Weber is working with attorney Dan Grossman on the second lawsuit. Grossman was the lead attorney representing patrons of the Eagle in the first federal civil lawsuit.

“It is disappointing to watch the city force victims to file a lawsuit to receive fair compensation for what they experienced during an illegal raid that was motivated by prejudice and [anti-gay] bigotry,” said Grossman in a statement.

With the statute of limitations approaching, Grossman and Weber are seeking people who were patrons in the bar the night it was raided to contact them via email or by phone if interested in being part of the second lawsuit. Grossman’s contact information is dan@dangrossmanlaw.com and 404-654-0326. Weber’s contact information is wgerryweber@gmail.com or at 404-932-5845.

In the press release from Grossman and Weber issued this morning, three objectives are listed for the second lawsuit: “Fair compensation for what they experienced during the raid; procedural reform prohibiting Atlanta police officers from destroying evidence in future cases; and full compliance with the settlement agreement negotiated in the first Eagle lawsuit.”

“The plaintiffs in the new lawsuit have attempted to negotiate an out-of-court settlement with city attorneys over the past month but have not been successful. The parties have mutually agreed to keep all specific details about these negotiations confidential,” states the press release from Grossman and Weber.

The first federal lawsuit was filed in November 2009 and the city settled with the patrons of the raid for $1.025 million in December 2010. Mayor Kasim Reed apologized to the plaintiffs in the lawsuit and vowed something like this would never happen again.

“The city has once again chosen the most expensive and difficult way to resolve this painful matter,” Grossman added in the statement about the new lawsuit.

When the lawsuit was settled in December, a federal judge ruled the raid on the Eagle as unconstitutional. Two scathing investigations conducted by the Atlanta Police Department and the law firm Greenberg Traurig found the officers involved in the raid violated the constitutional rights of the patrons in the bar who were forced to lay face down in the bar as they were roughly treated while being searched and detained.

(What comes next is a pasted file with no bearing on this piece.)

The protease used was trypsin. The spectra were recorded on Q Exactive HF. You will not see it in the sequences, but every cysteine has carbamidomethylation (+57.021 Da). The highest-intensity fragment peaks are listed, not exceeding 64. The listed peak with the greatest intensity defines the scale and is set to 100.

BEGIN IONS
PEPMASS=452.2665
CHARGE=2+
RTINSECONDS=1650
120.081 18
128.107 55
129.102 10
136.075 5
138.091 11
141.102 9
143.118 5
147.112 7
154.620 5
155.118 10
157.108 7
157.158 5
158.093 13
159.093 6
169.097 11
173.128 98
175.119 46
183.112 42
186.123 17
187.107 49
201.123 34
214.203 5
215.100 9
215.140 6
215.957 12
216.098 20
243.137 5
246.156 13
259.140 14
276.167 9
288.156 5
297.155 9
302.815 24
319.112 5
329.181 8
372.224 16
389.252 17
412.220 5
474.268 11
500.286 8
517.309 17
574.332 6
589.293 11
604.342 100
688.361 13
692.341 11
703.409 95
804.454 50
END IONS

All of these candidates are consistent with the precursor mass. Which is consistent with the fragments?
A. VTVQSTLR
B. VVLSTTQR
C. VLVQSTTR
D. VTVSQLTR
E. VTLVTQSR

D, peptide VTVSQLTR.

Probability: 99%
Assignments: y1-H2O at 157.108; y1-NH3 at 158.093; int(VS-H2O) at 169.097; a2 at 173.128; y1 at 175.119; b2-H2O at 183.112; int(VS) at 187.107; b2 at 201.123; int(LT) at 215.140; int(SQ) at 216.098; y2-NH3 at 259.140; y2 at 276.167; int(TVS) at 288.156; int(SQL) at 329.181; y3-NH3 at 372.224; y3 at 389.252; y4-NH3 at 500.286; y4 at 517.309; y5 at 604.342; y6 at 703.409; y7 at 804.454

The investigations also found that some officers were anti-gay — including one officer who said gay people were more violent — and their bias contributed to the treatment of the patrons in the bar when it was raided.

The raid on the bar was initiated by two anonymous complaints saying there was illegal sex and drug use taking place in the bar, however, nobody was arrested and charged with any of these alleged crimes the night of the raid.

Mayor Kasim Reed and APD Chief George Turner are expected to participate in a town hall forum discussing the Eagle raid on Nov. 1.

In an interview with GA Voice, Reed said he was “shocked”  by the findings of the investigations into the Eagle raid and promised the Atlanta Police LGBT Advisory Board he would call for a more in-depth investigation as to why more officers were not fired.

Grossman said in July another lawsuit may be filed against the city because it was not implementing police reforms that were mandated in the first lawsuit.

Last month during the Atlanta LGBT Advisory Board’s monthly meeting, Grossman discussed the statute of limitations ending, saying Reed and the city were very well aware of the deadline and were waiting for it to pass.

 

Top photo: The Atlanta Eagle (file photo)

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